Ad Hawk is an occasional series evaluating the effectiveness of political advertising.
The latest attack ad by the Conservatives is proof positive of Kim Campbell's infamous assertion that election campaigns (including 45-second videos on social media) aren't the time to talk about complicated policy issues.
The ad — posted as an online video last Thursday, but not airing in any purchased television spots — attacks Liberal leader Justin Trudeau's foreign policy position on ISIS and Iraq.
- Justin Trudeau: I'll end ISIS combat mission, restore relations with Iran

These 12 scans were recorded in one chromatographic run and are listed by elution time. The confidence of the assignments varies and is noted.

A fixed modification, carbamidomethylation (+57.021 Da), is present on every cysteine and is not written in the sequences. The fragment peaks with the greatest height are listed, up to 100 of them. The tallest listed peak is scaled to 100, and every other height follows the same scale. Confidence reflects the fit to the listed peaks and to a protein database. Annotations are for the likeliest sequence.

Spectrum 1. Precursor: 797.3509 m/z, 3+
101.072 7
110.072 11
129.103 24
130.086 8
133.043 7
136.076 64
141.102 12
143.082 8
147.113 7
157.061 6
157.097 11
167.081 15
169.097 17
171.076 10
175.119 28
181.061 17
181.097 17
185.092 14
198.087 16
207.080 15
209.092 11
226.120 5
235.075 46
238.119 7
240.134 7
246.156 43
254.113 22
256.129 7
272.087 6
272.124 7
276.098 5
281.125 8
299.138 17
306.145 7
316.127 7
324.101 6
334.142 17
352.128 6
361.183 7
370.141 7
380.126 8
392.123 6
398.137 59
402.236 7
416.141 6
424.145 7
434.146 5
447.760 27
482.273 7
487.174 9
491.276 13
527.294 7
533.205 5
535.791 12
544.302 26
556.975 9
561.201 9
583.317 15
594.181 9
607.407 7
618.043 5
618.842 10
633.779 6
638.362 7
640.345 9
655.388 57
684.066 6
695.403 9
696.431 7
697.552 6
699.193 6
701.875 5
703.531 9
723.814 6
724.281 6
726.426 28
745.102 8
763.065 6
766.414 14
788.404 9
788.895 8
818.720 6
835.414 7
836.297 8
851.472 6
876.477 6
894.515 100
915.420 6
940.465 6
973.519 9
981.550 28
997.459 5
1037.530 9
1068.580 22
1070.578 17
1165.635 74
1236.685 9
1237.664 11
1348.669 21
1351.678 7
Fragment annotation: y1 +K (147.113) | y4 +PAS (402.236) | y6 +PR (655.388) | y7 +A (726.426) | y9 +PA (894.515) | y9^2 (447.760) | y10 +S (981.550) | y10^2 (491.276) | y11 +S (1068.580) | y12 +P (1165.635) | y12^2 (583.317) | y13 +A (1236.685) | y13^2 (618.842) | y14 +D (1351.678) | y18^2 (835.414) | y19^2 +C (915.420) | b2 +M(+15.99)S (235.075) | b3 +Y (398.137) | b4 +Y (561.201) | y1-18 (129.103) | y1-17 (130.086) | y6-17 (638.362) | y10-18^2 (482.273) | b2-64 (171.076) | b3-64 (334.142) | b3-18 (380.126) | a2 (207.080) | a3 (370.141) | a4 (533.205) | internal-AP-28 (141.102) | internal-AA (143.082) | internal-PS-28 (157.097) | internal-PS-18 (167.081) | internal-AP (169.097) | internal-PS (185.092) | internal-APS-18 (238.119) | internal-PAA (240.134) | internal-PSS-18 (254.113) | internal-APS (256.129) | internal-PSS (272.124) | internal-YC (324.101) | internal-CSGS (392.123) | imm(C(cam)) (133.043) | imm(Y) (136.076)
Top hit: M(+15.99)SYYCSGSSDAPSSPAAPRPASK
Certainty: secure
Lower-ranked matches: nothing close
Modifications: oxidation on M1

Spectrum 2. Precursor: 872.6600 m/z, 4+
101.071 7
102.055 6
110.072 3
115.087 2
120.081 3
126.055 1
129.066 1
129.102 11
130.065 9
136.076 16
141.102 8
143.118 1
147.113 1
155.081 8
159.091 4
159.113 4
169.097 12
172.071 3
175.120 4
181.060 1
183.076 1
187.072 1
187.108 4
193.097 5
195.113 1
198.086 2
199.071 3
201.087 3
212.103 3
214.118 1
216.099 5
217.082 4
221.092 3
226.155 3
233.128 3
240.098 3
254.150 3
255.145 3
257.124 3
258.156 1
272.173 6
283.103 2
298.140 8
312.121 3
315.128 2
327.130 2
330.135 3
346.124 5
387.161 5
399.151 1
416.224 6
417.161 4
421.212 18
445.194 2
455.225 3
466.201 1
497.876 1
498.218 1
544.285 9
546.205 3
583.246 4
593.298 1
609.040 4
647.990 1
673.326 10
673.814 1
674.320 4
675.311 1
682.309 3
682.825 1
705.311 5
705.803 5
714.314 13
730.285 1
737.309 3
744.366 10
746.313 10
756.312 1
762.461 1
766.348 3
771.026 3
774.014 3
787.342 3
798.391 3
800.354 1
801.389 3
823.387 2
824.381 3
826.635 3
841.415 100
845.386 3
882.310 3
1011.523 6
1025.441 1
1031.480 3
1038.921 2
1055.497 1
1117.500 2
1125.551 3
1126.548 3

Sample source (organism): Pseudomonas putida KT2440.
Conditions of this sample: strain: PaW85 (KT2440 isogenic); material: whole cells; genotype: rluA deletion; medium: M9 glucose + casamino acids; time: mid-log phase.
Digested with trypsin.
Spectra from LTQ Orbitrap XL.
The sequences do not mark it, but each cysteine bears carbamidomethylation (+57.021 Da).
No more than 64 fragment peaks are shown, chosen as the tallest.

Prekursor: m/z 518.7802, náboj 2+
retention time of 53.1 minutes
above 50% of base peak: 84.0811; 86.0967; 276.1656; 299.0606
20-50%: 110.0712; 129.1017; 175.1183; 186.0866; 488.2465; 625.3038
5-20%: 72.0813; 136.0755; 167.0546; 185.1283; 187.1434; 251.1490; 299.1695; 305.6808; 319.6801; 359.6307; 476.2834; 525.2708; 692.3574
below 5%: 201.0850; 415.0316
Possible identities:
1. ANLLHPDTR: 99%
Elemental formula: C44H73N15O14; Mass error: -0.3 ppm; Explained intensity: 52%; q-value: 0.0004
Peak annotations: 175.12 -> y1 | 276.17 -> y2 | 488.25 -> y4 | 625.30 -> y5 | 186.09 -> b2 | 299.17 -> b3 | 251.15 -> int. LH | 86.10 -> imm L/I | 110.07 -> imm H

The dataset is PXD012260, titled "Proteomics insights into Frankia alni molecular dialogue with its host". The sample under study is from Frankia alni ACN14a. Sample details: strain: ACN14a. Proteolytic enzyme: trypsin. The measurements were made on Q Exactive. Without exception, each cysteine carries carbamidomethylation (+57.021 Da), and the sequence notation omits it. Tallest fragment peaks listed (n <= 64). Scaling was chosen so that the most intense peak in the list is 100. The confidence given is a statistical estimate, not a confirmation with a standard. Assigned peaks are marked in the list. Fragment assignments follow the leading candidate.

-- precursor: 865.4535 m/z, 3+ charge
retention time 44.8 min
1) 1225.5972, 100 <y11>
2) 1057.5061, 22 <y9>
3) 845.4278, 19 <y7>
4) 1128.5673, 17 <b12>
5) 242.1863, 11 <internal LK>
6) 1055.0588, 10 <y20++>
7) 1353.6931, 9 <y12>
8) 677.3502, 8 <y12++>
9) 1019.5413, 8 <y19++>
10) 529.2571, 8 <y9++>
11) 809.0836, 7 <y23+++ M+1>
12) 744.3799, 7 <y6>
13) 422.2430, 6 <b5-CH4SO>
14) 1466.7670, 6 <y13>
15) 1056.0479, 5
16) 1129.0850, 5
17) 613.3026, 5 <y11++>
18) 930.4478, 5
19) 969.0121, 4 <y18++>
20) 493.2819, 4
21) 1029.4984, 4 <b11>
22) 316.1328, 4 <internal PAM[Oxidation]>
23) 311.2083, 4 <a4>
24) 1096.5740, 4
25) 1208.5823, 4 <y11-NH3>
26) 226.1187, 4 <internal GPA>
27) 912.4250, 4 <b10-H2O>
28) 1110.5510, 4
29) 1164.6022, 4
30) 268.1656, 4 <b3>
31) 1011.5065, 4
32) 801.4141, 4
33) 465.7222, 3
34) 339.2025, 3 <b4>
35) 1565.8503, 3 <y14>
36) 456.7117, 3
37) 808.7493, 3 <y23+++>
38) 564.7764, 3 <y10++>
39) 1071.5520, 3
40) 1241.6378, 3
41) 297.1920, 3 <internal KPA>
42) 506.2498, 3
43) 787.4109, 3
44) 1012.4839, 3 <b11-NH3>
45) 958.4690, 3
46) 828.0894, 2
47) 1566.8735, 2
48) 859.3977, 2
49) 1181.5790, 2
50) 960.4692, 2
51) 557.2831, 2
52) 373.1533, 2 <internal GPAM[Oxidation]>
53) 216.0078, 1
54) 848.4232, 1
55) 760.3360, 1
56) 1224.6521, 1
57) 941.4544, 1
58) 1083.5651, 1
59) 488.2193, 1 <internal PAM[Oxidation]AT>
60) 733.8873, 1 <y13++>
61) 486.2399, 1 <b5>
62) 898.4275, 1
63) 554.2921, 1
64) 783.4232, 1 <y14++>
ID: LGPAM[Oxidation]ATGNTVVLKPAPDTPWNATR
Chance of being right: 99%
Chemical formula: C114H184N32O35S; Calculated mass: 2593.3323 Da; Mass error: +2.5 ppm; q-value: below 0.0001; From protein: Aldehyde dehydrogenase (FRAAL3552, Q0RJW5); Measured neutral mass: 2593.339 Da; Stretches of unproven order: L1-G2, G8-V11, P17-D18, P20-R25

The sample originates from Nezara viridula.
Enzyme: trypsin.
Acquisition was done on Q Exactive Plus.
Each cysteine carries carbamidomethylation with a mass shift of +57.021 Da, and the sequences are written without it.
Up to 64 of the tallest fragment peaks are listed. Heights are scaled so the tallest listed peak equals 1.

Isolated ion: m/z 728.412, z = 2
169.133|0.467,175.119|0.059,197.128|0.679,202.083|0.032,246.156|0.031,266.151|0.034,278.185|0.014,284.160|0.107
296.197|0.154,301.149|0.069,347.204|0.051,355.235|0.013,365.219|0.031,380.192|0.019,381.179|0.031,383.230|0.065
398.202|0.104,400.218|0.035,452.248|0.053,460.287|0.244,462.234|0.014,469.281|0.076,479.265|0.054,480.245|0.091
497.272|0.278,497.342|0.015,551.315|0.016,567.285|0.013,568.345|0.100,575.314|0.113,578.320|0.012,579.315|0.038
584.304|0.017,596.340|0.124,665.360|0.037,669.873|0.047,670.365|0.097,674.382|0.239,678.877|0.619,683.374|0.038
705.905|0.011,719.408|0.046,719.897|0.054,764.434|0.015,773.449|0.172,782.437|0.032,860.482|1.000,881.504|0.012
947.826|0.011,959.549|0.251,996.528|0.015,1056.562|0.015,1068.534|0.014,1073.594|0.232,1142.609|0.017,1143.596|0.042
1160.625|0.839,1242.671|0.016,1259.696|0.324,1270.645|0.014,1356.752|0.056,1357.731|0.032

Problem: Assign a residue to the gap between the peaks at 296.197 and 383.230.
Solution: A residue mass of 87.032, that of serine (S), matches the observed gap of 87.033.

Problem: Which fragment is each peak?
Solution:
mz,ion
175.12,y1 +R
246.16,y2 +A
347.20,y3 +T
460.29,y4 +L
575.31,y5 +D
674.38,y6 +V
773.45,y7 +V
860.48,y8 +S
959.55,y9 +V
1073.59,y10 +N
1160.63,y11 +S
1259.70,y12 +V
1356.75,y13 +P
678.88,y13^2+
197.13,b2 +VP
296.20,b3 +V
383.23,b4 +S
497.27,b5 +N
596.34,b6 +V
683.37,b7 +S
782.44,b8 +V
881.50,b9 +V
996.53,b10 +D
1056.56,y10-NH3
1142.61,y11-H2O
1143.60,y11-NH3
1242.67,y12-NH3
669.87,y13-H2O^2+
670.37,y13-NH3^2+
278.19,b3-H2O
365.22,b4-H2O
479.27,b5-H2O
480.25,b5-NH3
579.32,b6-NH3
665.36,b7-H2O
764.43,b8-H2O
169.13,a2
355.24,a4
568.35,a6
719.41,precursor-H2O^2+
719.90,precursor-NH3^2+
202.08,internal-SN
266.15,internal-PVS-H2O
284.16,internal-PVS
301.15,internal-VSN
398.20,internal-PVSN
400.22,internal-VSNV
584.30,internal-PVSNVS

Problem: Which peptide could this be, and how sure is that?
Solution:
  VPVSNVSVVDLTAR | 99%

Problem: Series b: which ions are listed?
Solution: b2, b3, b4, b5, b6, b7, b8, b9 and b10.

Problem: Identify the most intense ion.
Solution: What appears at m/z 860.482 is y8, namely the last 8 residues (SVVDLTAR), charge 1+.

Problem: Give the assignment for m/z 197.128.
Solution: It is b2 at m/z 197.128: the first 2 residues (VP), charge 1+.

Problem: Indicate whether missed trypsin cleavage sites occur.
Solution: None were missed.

- Stephen Harper says Justin Trudeau wants to be 'best friends' with Iran
It begins with screenshots from horrific videos posted online by ISIS, while an anthem from the group's propaganda media plays in the background.
News headlines such as this one are pasted over the images to add to the dramatic effect and make the narrative even more chilling: "Depraved new video shows ISIS killing prisoners in new, sick ways."
Cut to a super: "Justin Trudeau's response?"
The answer: a headline from CBC News, followed by heavily-edited excerpts from an interview Justin Trudeau gave to the CBC's Terry Milewski on Power & Politics on June 23.
Milewski: "Would you pull the CF-18's out of Kuwait, say, ok we're not going to do the bombing anymore?"
Trudeau: "Yes, we'd move away from the CF-15* mission to…"
Milewski: "Move away from the CF-18's, that is a yes, right? You would pull them out?"
Trudeau: "Yes, that is a yes, yes."
Milewski: "If you don't want to bomb a group as ghastly as ISIS, when would you ever support real military action…"